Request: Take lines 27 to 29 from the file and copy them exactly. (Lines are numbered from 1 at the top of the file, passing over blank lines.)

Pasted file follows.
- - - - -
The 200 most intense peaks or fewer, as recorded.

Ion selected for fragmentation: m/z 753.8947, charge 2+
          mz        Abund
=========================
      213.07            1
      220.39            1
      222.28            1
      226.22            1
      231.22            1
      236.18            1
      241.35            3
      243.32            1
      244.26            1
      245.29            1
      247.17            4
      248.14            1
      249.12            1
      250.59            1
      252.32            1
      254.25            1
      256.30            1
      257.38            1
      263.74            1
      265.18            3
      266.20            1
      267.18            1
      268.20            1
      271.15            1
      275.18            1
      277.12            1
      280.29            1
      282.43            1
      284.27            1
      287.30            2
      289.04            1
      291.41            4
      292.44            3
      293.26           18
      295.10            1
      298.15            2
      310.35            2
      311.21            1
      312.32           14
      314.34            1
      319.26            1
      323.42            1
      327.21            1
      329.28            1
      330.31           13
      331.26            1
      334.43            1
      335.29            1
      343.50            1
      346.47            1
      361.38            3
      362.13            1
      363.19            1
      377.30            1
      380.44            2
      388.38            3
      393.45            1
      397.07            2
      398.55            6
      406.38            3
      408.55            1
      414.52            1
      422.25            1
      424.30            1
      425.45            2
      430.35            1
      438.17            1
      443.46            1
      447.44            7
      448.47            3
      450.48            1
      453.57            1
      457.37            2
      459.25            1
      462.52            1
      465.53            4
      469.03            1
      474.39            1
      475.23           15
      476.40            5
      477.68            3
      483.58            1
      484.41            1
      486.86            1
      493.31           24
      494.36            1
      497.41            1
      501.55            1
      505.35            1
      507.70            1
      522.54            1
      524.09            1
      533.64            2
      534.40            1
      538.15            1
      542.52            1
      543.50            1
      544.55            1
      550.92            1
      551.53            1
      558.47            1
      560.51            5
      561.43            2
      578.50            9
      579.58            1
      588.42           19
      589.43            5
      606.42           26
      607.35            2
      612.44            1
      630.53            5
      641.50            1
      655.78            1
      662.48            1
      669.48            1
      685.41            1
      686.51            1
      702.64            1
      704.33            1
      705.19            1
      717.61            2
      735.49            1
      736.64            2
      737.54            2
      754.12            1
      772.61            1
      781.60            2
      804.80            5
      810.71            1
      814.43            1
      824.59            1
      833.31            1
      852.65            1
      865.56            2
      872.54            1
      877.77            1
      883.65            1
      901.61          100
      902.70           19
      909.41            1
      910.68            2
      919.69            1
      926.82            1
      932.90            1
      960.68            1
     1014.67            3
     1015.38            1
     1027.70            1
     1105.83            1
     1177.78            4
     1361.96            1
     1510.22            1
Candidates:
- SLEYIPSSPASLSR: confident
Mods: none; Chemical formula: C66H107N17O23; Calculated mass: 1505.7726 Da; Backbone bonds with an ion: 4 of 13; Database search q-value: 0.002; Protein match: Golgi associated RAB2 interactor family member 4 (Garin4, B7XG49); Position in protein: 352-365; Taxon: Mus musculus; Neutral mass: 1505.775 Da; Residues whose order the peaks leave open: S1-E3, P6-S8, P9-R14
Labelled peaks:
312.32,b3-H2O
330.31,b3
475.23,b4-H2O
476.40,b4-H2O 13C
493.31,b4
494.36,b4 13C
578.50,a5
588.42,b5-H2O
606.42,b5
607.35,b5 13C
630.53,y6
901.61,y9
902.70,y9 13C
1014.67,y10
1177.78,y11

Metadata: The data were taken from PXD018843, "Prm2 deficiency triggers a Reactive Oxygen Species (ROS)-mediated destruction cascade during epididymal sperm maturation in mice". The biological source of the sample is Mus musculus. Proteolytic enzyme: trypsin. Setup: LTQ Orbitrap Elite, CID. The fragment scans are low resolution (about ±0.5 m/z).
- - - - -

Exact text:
      268.20            1
      271.15            1
      275.18            1